The AR-15 was originally developed by ArmaLite to be a military rifle, designing it for fast reloading in combat situations, but the company hit financial troubles. By 1959, ArmaLite sold the design of the AR-15 to Colt, which had success in pitching it to the US military.
The rifle's automatic version, the M-16, was used during the Vietnam War. Meanwhile, Colt sold the semi-automatic version, the AR-15, to the public and police.
"If you're a hunter, camper, or collector, you'll want the AR-15 Sporter," a 1963 advertisement for the firearm said.
Colt's patent on the rifle's operating system expired in 1977, opening the door for other manufacturers to copy the technology and make their own models.
The AR-15 was prohibited from 1994 to 2004 via the assault weapons ban. Gun manufacturers promptly reintroduced the AR-15 after the ban expired, and sales went way up.
There are "well over 11 million" AR-15 style rifles in the hands of Americans, according to an investigation by CBS News's "60 Minutes," which also notes handguns kill "far more people."
But AR-15 style rifles have frequently been used in mass shootings, placing the firearm at the center of the debate over gun control — particularly in relation to whether an assault weapons ban should be reimposed.
High or large-capacity magazines are typically defined as ammunition-feeding devices holding more than 10 rounds. Nine states currently ban high-capacity magazines.
High-capacity magazines are capable of holding up to 100 rounds of ammunition, allowing for dozens of shots to be fired off before reloading. The rifle used in a 2019 mass shooting in Dayton, Ohio, was affixed with a 100-round drum magazine.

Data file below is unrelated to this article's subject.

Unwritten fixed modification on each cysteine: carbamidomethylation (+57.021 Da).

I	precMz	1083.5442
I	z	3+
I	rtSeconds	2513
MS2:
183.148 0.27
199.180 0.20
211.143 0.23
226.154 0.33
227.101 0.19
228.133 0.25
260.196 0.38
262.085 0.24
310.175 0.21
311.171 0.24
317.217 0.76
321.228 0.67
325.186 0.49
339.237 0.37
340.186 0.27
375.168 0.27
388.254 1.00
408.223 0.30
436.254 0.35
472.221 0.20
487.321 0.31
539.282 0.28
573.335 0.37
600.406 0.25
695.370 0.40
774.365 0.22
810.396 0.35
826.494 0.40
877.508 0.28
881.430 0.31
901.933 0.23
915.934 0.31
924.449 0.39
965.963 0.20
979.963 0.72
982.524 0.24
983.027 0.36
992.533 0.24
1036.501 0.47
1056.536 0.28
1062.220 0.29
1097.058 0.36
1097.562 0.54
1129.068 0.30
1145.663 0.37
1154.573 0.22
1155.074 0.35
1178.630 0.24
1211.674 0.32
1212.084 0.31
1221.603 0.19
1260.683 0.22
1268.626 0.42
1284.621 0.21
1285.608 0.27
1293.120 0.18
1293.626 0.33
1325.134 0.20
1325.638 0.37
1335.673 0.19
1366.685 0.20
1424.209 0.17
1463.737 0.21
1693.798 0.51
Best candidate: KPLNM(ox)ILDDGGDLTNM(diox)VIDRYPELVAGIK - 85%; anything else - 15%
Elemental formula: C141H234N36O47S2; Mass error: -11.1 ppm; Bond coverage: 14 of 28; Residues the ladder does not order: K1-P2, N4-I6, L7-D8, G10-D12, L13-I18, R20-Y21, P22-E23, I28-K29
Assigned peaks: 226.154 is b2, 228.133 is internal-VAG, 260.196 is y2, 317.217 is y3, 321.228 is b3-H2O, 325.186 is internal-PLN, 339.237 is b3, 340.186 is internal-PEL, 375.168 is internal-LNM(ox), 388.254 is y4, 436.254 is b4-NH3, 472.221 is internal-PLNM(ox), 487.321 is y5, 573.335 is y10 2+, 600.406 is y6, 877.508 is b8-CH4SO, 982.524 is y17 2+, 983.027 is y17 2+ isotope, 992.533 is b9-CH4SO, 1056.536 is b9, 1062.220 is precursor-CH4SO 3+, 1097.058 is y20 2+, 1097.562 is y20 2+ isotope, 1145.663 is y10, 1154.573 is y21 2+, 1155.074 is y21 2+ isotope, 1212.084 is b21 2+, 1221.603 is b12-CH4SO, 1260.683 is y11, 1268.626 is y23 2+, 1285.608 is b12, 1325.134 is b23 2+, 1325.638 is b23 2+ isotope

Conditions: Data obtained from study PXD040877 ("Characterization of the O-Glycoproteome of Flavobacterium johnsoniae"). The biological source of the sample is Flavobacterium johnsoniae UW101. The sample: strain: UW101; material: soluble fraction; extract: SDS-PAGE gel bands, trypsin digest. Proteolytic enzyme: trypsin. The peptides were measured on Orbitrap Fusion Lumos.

—Nick Penzenstadler (@npenzenstadler) August 4, 2019
A bump stock is an attachment that allows a semi-automatic weapon to fire at a more rapid rate.
It replaces the standard stock of a rifle, or the part of the firearm that rests against the shoulder. A bump stock uses the recoil effect to bounce the rifle off of the shoulder of the shooter, which in turn causes the trigger to continuously bump back into the shooter's trigger finger.
In effect, bump stocks allow semi-automatic weapons to fire like machine guns.
Bump stocks were banned by the Trump administration in a large part due to the Las Vegas shooting in 2017, which was the deadliest mass shooting in US history.
—NPR (@NPR) March 26, 2019
Red flag law
Red flag laws, also known as Extreme Risk laws, allow judges to temporarily confiscate a person's firearms if they're considered a danger to themselves or others.
Nineteen states and Washington, DC, have implemented some form of a red flag law, according to Everytown for Gun Safety: California, Colorado, Connecticut, Delaware, Florida, Hawaii, Illinois, Indiana, Maryland, Massachusetts, Nevada, New Jersey, New Mexico, New York, Oregon, Rhode Island, Vermont, Virginia, and Washington.
Gun show loophole
The so-called "gun show loophole" is among the most discussed topics in relation to calls for gun reform advocates for expanded background checks.
"Gun show loophole" is a catch-all phrase referring to the sale of firearms by unlicensed, private sellers at gun shows and other venues — including the internet — without the involvement of background checks.
Federally licensed gun dealers are required to run background checks, but not all sellers are required to be licensed — laws vary from state to state. In this sense, there is a "loophole" that allows private sellers to sell firearms without conducting background checks.
The Bureau of Alcohol, Tobacco, Firearms, and Explosives (ATF) is the federal agency that licenses gun dealers.
"As a general rule, you will need a license if you repetitively buy and sell firearms with the principal motive of making a profit," the ATF states. "In contrast, if you only make occasional sales of firearms from your personal collection, you do not need to be licensed."
The implementation of a federal law requiring universal background checks, or background checks for all gun sales, has been at the top of the wish list for gun control advocates for years.
It's also a policy that the vast majority of Americans support. According to polling conducted by Pew Research Center in late 2018, 91% of Democrats and 79% of Republicans favor background checks for private gun sales and sales at gun shows.